Our story is definitely picking up speed and gathering momentum. There was so much advancement of the plot in these three chapters; so very dense chapters. And heavy on the character development: Meg, who seemed so lovely and darling, is shown to have a cranky side. Jo, who was sketched to be so clumsy and awkward in all things, gracefully befriended a lonely boy, and brings the whole family in on it. We get greater insight into Beth's character and even Amy is fleshed out.
Marmee, while demonstrating some frustration (p. 37), still remains a very admirable woman. I am intrigued by her parenting style. As we come into the story, we're much too far along in the narration to read what it was that Marmee did to establish such an solid and wonderful relationship with her girls, but we clearly see how she works to maintain it. In chapter 4 (p. 47), they all take turns telling stories, essentially sharing their day's events with each other. Marmee not only listens actively to what her children are saying, she uses their own stories as a teaching tool. Through her teaching, she not only re-emphasises her tenets of living an active Christian life, but also she clearly demonstrates to the girls that what they say is important enough for her to pay real attention to. This validates them and can only work to build them up more and more. (haha.. listen to me go on as if i know something about parenting) But I definitely see that as something I'd like to [eventually] achieve and emulate in my own life with my own eventual kids.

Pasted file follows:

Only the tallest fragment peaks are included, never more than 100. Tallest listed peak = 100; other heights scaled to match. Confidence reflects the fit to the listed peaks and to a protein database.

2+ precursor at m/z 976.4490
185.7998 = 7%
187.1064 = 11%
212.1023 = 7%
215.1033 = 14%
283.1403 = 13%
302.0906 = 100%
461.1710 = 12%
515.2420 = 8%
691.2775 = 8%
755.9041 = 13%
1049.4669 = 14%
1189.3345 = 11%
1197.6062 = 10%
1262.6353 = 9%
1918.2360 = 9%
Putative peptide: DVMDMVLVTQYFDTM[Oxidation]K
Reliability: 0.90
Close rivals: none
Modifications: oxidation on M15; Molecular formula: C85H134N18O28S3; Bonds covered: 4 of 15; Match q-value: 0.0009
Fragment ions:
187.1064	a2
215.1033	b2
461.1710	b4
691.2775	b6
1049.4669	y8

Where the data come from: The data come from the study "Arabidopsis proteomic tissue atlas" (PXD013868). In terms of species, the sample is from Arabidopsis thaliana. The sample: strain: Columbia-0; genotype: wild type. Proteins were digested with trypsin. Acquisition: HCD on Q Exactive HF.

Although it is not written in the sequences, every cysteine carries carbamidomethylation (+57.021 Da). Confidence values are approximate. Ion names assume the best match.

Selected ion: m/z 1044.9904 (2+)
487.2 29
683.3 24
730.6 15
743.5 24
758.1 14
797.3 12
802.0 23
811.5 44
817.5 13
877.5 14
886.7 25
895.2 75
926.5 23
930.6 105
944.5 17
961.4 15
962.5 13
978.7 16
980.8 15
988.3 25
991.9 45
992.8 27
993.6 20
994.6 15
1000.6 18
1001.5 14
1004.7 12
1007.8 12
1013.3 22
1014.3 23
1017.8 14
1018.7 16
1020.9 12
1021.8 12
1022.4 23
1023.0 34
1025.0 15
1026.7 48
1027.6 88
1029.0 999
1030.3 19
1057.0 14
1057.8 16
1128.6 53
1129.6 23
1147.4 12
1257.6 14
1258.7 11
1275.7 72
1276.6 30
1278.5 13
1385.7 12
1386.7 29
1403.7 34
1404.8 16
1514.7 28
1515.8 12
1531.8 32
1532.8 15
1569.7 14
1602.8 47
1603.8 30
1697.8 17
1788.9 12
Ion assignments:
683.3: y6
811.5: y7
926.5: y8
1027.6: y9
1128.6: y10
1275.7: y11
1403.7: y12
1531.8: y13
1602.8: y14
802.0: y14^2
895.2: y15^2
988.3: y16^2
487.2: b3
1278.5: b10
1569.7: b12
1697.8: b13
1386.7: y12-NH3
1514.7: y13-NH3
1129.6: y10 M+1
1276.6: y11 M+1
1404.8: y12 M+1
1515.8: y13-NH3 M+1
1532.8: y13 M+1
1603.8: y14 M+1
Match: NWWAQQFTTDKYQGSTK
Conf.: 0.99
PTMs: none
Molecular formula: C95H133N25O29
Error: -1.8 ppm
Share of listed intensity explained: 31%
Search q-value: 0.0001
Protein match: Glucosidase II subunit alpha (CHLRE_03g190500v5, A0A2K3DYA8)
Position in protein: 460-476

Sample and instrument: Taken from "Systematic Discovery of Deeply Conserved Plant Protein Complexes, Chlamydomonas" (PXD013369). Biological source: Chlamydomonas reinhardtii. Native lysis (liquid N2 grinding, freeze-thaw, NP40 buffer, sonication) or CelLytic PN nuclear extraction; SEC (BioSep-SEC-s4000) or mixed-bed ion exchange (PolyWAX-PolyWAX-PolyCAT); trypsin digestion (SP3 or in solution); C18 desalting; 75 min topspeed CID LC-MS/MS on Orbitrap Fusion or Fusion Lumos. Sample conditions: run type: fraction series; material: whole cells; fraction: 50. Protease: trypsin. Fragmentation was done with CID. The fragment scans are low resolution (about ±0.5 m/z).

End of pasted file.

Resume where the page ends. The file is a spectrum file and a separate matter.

I really like the development of the connection between Beth and Mr. Laurence. I was touched by how tenderly he worked to get Beth to come play his piano. I must say, of all the characters so far, I relate to Beth the best and I thought the exchange of gifts between them, at the end of chapter six, was so very sweet.
I really am enjoying this book. It makes me wish my life was more like this story. Not so much that I wish I were more poor or necessarily more humble.. but it would be really wonderful to have my blessings so beautifully (and clearly) laid out so I could better appreciate them.
Other, Outside Stuff
Ritsumei mentioned, in the comments of my last post, her curiosity surrounding the "Pilgrim's Progress" book that is occasionally mentioned in Little Women. Originally, I assumed that the mysterious Christmas book (chapter 2, p. 14) was a Bible, but further comments in the book, and Rit's mentioning it again peaked my curiosity as well and so I Googled "Pilgrim's Progress".
According to Wikipedia, Pilgrim's Progress is an actual book written by John Bunyan published in 1678. It is a Christian allegory about a man who quests for the "Celestial City" (representing Heaven, or the life to come). I think this may be the little book the Little Women are reading and using as a motivator to be better people. The actual text is available online here.